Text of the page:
Insect-borne diseases are a serious risk in Brazil, and there are no approved vaccines for Malaria or Zika virus. There is also a possibility of contracting water-borne, food-borne, and other infectious diseases. Though in big cities like São Paulo there should be no problem, in more remote areas of the country you should be careful. To protect yourself:
- drink boiled or bottled water;
- avoid raw or undercooked food;
- don’t swim in freshwater;
- ensure your accommodation is insect-proof and use insect repellent;
- wear long, loose, and light-coloured clothing,
- avoid contact with dogs and other animals.
Being in an unfamiliar country, you should always be cautious. Unfortunately, the crime rate in Brazil can be high, especially in areas adjacent to impoverished neighbourhoods or during festivals, such as Carnaval. Foreign tourists are often victims of street crime such as pickpocketing, purse snatching or theft from cars. There are also flash mob robberies (arrastões), in which a group of thieves swarm an area and snatch valuable items.
As long as you stick to main tourist routes, remain cautious, and use common sense, you should be relatively safe. You need to keep your personal belongings safe, including your passport and other travel documents. Avoid any displays of affluence, such as an expensive watch or camera equipment, and do not wander alone at night or in isolated areas. You also need to be wary of new acquaintances.
You might be curious about the offered favela tours to see a Brazilian slum. However, any visit to a favela can be dangerous since the security situation there is unpredictable. Even when travelling by car, you might be exposed to risk. Never go there alone, and if you decide to go on a tour, make sure to choose a reputable, responsible tour operator.
Like every country, Brazil has its own set of societal norms that you should follow to avoid coming off as rude.
Generally speaking, Brazilian people are friendly and free-spirited, which shows in their behaviour and etiquette. Physical contact is common and part of simple communication with touching arms, elbows, and backs. Brazilians also have no problem with close proximity to one another, which may be uncomfortable for people who value personal space. When greeting, men shake hands, while women usually kiss each other on the cheeks.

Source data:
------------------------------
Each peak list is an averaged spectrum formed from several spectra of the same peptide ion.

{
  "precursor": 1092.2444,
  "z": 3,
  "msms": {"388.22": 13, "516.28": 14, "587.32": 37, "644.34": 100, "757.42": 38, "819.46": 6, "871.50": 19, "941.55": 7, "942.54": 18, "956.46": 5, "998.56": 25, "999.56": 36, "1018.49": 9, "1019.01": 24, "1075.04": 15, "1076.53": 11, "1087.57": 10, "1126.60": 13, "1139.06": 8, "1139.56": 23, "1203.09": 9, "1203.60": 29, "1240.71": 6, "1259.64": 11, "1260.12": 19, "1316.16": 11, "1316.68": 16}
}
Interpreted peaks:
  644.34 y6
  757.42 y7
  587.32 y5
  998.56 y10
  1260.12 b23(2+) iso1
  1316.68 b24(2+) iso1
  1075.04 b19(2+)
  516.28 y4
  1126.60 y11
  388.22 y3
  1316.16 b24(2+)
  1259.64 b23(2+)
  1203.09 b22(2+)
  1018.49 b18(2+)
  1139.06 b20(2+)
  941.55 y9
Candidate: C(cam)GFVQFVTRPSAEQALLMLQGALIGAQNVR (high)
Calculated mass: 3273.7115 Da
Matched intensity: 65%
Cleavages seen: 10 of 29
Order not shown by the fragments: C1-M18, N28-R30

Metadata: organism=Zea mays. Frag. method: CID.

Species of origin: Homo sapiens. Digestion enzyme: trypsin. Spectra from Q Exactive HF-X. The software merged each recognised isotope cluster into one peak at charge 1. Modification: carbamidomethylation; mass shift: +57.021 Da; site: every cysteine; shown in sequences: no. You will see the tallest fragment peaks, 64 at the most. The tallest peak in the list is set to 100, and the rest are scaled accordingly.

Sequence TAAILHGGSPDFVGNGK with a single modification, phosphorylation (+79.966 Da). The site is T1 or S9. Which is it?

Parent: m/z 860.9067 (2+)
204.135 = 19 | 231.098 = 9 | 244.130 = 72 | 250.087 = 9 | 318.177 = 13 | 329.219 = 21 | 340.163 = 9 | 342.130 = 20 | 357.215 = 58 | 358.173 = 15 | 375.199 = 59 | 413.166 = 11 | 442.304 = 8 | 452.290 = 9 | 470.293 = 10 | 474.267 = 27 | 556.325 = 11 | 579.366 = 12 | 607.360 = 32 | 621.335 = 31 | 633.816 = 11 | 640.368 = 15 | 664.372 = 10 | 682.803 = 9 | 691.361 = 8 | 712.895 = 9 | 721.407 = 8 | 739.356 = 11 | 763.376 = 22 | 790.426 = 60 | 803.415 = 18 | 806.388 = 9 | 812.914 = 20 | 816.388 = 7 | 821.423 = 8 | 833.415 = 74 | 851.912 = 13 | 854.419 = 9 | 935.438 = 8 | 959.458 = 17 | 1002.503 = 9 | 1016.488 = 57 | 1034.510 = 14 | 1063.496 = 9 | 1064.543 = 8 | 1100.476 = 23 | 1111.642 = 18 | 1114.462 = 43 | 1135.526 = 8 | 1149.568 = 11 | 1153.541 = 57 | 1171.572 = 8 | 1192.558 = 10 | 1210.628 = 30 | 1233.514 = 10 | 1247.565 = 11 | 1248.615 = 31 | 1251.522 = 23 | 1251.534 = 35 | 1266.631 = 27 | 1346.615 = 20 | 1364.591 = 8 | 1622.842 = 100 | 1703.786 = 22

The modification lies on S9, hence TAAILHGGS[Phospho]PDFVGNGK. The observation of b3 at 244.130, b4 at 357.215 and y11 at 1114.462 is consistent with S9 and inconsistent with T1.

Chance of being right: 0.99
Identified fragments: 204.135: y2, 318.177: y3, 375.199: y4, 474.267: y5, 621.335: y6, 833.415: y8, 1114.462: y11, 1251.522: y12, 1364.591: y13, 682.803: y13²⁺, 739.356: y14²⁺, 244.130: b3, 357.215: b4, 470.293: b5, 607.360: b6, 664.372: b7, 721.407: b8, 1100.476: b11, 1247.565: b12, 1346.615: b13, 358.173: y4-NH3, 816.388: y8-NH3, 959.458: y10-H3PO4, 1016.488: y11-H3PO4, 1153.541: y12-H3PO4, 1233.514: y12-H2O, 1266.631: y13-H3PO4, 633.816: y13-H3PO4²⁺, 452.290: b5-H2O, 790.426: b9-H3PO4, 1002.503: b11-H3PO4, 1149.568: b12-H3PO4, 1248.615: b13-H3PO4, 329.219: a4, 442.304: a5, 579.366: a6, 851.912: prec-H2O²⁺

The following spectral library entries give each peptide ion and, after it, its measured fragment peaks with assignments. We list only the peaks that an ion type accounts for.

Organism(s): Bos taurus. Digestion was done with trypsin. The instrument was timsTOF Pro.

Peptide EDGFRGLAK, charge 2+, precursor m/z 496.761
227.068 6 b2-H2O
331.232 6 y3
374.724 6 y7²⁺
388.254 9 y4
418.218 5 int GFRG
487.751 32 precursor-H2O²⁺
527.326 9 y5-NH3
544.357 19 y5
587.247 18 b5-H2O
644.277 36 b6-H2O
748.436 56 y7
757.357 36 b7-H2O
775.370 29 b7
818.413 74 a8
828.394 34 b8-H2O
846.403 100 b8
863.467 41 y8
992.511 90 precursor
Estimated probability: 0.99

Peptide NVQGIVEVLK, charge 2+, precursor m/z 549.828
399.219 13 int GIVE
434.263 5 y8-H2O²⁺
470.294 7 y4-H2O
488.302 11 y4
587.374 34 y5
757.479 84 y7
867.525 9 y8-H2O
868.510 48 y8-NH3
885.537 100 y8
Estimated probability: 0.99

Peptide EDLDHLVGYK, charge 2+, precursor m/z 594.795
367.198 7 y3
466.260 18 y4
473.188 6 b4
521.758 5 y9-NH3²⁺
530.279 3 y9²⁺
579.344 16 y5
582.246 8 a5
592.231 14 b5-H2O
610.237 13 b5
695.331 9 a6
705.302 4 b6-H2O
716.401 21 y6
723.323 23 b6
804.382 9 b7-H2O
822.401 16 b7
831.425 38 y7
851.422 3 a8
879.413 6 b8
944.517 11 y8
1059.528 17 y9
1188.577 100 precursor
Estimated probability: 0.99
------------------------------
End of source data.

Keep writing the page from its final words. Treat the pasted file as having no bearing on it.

When invited by a Brazilian person, it is impolite to arrive on the designated time; come no earlier than 15-30 minutes after. A gift for the hostess would be much appreciated but avoid giving anything purple or wrapped in purple since it is a colour associated with mourning. Similarly, you should not gift anything sharp, like knives or scissors, because it might be interpreted as an intention to ‘sever’ ties with someone.
For dining etiquette, Brazilians always wash their hands before eating and do not touch food with their fingers. Even fruits should be picked up with a napkin or toothpick. Moreover, leaving unfinished food on one’s plate is considered impolite because it suggests that you did not enjoy it. You also need to avoid burping or talking with your mouth full.
The Brazilian population communicates using Portuguese. Unfortunately, English is not widely spoken, with only 5% of the population speaking that language, which may be challenging for some visitors. It would be amazing if you learned some basic phrases to communicate with shop assistants or the staff at restaurants.
Brazilians often use gestures in communication, which help them to emphasise their point. However, some gestures might have a different meaning than in your country. For example, the OK hand gesture is extremely rude and obscene; instead, use “thumbs up” to show your approval. Additionally, rubbing your palms together means that something ‘doesn’t matter’, or it is not a ‘big deal’.
Brazil is a fascinating country that draws millions of tourists each year. From the vibrant streets of Rio de Janeiro to the exotic wildlife of the Amazon, you can explore and discover the beauty of this country.
If you are planning a trip, do not forget to prepare in advance and find out about the local laws and safety measures. It is also important to familiarise yourself with the local customs and communication etiquette. Get vaccinated for certain diseases and stay aware of any potential danger. Be prepared for your trip to Brazil and enjoy your stay!